What do you think makes Mike Leigh such a revered dramatist?
Because he taps into the working class ethic and he taps into human nature and he reveals a lot of stuff about people, which I think is really interesting. He's all about character and relationships and that's fascinating to watch. You feel like you're watching a slice of life and I always think that's far more interesting – people's flaws and interactions. It's an interesting idea and he manages to do it beautifully and easily. The heartbreak, the pathos, the humour and the love in people... He's brilliant at drawing that out.
Having done a lot of TV recently, what are you most looking forward to about being on stage?
[Laughs] Nothing. I'm really nervous about it. I'm terrified. I haven't done it for, like, two years so I'm absolutely dreading it. But I have to do it because I really wanted to do a piece of theatre. It hones your acting muscle and my acting muscle needed a bit of exercise so when this gift of a part came along I thought 'You only live once so you have to be bold and brave and you have to take it on because you're going to be playing Beverly, which is just an amazing role'. It's about taking it, embracing it, running with the fear and anxiety and seeing what happens. But I'm absolutely terrified. How will I conquer the nerves? [Laughs] I might just do it completely drunk, going on stage completely hammered like some of the old actors used to in the 1940s.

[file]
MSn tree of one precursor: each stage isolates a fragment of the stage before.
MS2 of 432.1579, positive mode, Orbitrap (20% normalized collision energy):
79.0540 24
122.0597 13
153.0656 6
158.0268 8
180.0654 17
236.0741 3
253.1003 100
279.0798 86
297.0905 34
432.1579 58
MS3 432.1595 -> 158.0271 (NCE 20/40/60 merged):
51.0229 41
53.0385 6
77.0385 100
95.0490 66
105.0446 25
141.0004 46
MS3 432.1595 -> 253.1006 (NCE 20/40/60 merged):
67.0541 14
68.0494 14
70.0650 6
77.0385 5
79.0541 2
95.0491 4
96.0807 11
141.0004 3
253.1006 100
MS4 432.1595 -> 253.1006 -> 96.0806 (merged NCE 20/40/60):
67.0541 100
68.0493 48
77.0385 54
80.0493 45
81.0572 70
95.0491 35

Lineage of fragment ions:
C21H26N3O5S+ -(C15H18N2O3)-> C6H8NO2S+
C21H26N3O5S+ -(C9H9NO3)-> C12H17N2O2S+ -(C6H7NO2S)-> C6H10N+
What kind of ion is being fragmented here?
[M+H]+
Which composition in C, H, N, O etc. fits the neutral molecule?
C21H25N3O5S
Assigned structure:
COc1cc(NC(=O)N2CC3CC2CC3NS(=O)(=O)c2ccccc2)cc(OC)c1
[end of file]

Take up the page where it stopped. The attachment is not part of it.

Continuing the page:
Given how nice they are is it hard to be mean to them on stage?
It is, yes. They're so lovely that after each rehearsal I'm like 'I'm really sorry, I'm not like that really'.
What are your house party dos and don'ts?
Good music, a varied selection of drinks and proper food rather than just nibbles. And the host shouldn't get drunk, go upstairs and fall asleep at 10pm, which is what my dad used to do. He'd get so drunk, go upstairs and not come down again. My mum would asking where he was and he'd be upstairs snoring.
Are you a Donna Summer or Demis Roussos fan, like Beverly is in the play? Are they on your playlist?
Donna Summer definitely. I'm not sure about Demis Roussos though. That might be one step too far. He was on my mum's playlist so I remember growing up listening to him.
How are your 70s fashions in the show?
I'm getting a beautiful off-the-shoulder dress made, which I'm very excited about. I do like the 70s era for fashion and I have some 70s stuff that I wear.
Does Norwich Theatre Royal hold any significance for you?
I haven't performed there as I haven't done much regional theatre so this is a whole new adventure, but I really like Norwich. It reminds me of Alan Partridge, which is no bad thing.
Do you have any pre or post-show rituals?
It depends on each job. I don't have a specific thing I do beyond warming up and having a bit of time on my own before the show. Then after the show if I've got people in the audience I'll go and see them, then I'll have a drink with the cast. This cast is amazing. They're so easy and fun and they're a lovely group of people so hopefully we'll hang out together and have a nice time.
• Abigail's Party, Norwich Theatre Royal from March 27-April 1, 7.30pm, 2.30pm March 29/April 1, £28.50-£8, 01603 630000, www.theatreroyalnorwich.co.uk